Nearly any form of meat undergoes a type of special transfiguration when stuffed inside the intestines of another beast. The recent departure of Hot Dog Mike from our distinguished city had many loyal followers bemoaning the loss if his fair franks; it was an exit that hit the central Arkansas foodscape with the force of a wrecking ball. Yet, I am reminded of a good number of restaurants that continue to put out some truly fantastic tubed meats. There are plenty of extraordinary sausages, brats, and hot dogs in central Arkansas to act as a soothing balm to the painful burning Mike’s departure may have left in your heart. Then again, that may just be your GERD acting up again. So before you all go rushing off for the Oscar Mayer wieners, here are a few joints around central Arkansas serving up the luscious links that’ll help stave off the hot dog withdrawals.
Green Cart Deli: Conway residents are not strangers to fabulous franks as they’ve been fortunate to have the likes of Green Cart Deli in their midst. Not living in the area and wondering if it’s worth the trip out to C-town? Here’s what you can expect from this wonderful, forward-thinking little cart: The “Warrior” dog with bacon, house made slaw, relish, and Memphis sweet sauce; the “Ranch” dog with bacon, slaw, fried onions, pepper strips, and chipotle ranch dressing. That not enough to entice you to visit? How about the “Cobbdog” with hard-boiled egg, bacon, blue cheese crumbles, sriracha mayo, and green onion? Suddenly, Conway feels like it deserves your undivided attention.The Original Scoop Dog: This North Little Rock roadside stop boasts a sizable number of desserts based primarily on their excellent frozen custard. But they’re not slacking in the hot dog department either; while the selections may not be extensive, what they do have is worth pulling over for. Their classic Chicago dog is done right, with all the usual suspects: mustard, neon green relish, onions, red tomato slices, and spicy sport peppers. You’ll also want to take the Detroit dog for a spin, with all-beef chili, mustard, chopped white onion and nacho cheese. I typically shun the processed, goopy yellow liquid cheese, but somehow it seems to work well here. The dogs are served hot and the buns warm and slightly steamed. A respectable dog stand by all accounts.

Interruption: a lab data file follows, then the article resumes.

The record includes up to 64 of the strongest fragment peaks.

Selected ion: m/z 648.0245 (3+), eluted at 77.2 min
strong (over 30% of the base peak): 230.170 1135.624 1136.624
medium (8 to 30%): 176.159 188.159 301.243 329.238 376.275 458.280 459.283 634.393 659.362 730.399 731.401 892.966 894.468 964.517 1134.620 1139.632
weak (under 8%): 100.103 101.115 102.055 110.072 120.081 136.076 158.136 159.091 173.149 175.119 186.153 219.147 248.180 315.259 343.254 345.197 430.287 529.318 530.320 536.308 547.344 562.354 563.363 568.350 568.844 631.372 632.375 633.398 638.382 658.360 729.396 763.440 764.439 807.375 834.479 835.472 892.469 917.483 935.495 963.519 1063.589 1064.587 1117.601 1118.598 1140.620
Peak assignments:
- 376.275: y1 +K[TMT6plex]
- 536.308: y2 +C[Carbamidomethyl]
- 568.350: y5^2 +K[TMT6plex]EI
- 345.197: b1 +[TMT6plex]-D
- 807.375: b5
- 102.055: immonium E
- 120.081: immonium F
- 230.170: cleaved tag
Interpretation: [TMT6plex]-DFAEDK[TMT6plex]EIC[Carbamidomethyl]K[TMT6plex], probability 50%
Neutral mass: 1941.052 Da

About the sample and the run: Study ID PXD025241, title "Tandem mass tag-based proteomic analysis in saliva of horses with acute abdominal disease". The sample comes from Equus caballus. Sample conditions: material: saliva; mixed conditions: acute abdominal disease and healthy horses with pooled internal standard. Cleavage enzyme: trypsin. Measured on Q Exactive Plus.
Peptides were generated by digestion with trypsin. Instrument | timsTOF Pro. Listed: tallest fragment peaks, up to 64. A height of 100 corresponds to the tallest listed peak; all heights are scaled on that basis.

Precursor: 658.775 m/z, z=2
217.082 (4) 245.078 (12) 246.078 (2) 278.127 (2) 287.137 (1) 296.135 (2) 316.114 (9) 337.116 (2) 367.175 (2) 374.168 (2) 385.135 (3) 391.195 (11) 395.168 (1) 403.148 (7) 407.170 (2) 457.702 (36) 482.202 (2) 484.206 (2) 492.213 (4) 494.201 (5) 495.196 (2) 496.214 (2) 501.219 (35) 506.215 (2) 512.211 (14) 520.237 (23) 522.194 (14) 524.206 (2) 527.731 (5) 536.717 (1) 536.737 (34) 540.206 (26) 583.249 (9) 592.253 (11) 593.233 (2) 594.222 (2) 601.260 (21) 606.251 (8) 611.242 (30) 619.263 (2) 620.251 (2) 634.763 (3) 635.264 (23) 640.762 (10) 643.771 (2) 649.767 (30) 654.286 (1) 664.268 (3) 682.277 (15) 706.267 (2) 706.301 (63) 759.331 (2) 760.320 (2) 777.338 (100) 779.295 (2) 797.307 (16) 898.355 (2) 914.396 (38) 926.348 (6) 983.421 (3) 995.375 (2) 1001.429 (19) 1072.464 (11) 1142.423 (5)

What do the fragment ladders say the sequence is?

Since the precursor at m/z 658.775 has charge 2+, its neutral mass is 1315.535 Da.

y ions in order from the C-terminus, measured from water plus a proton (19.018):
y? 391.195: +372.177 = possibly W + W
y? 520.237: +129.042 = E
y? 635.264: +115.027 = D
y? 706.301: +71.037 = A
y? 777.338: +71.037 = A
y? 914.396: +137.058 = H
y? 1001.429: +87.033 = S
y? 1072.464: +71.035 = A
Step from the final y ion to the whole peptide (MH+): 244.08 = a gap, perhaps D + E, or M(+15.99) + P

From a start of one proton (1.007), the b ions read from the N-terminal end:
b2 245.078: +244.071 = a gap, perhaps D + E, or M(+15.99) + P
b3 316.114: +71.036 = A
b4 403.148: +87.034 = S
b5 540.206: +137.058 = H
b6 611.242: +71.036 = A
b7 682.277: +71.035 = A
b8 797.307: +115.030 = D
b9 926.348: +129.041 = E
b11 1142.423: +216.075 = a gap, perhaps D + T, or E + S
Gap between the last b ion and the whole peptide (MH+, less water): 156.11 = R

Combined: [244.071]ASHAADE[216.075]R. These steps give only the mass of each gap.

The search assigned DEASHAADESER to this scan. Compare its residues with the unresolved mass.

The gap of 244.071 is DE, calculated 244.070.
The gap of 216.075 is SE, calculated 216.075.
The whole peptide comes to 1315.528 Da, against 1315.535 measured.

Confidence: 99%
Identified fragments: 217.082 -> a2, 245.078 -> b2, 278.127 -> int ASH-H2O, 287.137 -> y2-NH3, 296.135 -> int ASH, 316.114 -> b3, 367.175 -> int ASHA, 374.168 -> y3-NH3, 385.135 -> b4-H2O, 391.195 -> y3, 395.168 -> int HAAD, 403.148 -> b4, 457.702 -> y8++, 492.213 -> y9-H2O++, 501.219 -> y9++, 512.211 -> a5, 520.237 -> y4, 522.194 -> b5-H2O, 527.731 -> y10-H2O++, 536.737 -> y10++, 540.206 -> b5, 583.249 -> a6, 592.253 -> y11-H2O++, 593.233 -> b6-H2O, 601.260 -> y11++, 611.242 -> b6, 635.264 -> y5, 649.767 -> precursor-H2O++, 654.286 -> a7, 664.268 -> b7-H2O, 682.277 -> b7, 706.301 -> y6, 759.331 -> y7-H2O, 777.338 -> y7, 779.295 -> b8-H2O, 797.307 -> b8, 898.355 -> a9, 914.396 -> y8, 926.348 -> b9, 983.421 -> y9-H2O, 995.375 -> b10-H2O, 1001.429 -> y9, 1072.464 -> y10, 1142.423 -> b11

Lynn’s Chicago Foods: You’ll not find a better representation of the wares of the Windy City than at this long-time Southwest Little Rock establishment. One should not visit without slurping down one of their famous, sloppy Italian beef sandwiches but you’ll also find one magnificent Chicago dog on the menu…likely not a huge surprise there. Standard arrangement, but done right, served fresh. Close your eyes and dig in and you can almost make yourself believe you are eating in the shadows of the spaceship-like Chicago Civic Opera House.Mr. Dunderbak's: It may be housed in a shopping mall, which is almost enough to completely deter me from ever returning, but the truth is, you’ll be hard pressed to find a finer representation of German sausages and brats in all of central Arkansas. As you first approach the entrance to this McCain Mall establishment, you’ll likely be spellbound by the sprawling, scorching hot flat-top cooking up a wide spectrum of bratwurst and sausage options. Try the Polish dog or the spicy Italian; they come served in a soft white bun and you can toss on raw red onion, ketchup, sauerkraut, and mustard to your heart’s content. I hear they’ve got vegetarian sausages too, if you prefer to avoid eating a little pig’s flesh.
The Root Café: This South Main institution is serving up bratwurst produced from pork sourced locally from Freckle Face Farm in Searcy. If you are able to drag yourself away from their superb burgers and banh mi, you’ll find some equally delicious wurst waiting to be discovered. The Root serves them two ways: first, Old World Style—house garlic mayo, dijon mustard, and their homemade sauerkraut on a freshly baked Boulevard bun; secondly, State Fair Style—house garlic mayo, yellow mustard, and grilled onions and peppers on a Boulevard bun. Regulars at The Root are probably already aware that these folks rarely, if ever, make a misstep, and their quality brats are no exception.Hillcrest Artisan Meats: No list involving the savory parts of a pig would be complete without inclusion of the finest butcher and charcuterie shop in Arkansas. Brandon and crew are, not surprisingly, grinding up some of the best sausages I’ve ever eaten. Their sausage selections change regularly and the variety served is quite impressive. Of course, all meats and spices are locally sourced whenever feasible. I made a stop recently in preparation for the Super Bowl and was treated to a number of fabulous links: a spicy Italian with basil, red chili, black pepper, fennel, and oregano; the “Toulouse” with white wine and garlic; a spicy Mexican chorizo heavy with cumin, oregano, and paprika; and the “Oak Town” with sage, red and white pepper, allspice, and clove. You’ll need to bring these puppies home, however, and cook them at your earliest convenience. HAM suggests searing them in a medium frying pan and then finishing them in a 350-degree oven. This method prevents overheating the delicate casing which is prone to breaking if not carefully handled.
This list is certainly not exhaustive. So, where do you like to grab your dogs and sausages? Give your favorites a shout out.
(For addresses and hours of the locations listed above, please click the highlighted links provided)
Daniel, that might just be doable.
Interesting reading. Nice to see how language evolves.
For the history and correct spelling, please go here: http://www.muffoletta.com/history/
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